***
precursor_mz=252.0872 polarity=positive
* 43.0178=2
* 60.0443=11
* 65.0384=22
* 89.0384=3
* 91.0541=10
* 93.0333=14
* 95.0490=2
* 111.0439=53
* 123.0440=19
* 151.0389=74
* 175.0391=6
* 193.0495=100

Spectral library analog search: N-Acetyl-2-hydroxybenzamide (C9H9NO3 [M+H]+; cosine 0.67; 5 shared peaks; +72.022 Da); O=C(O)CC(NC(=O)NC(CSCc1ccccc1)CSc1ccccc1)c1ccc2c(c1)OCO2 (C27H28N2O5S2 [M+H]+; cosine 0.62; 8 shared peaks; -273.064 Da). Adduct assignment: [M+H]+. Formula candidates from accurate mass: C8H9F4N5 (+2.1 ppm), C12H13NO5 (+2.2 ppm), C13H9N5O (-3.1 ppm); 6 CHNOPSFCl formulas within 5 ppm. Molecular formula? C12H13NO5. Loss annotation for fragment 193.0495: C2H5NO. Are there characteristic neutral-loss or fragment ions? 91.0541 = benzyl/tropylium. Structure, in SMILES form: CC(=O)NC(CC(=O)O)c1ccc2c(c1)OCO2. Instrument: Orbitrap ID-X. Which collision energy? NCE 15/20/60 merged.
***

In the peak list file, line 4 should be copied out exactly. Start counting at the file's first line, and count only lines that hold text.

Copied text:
* 65.0384=22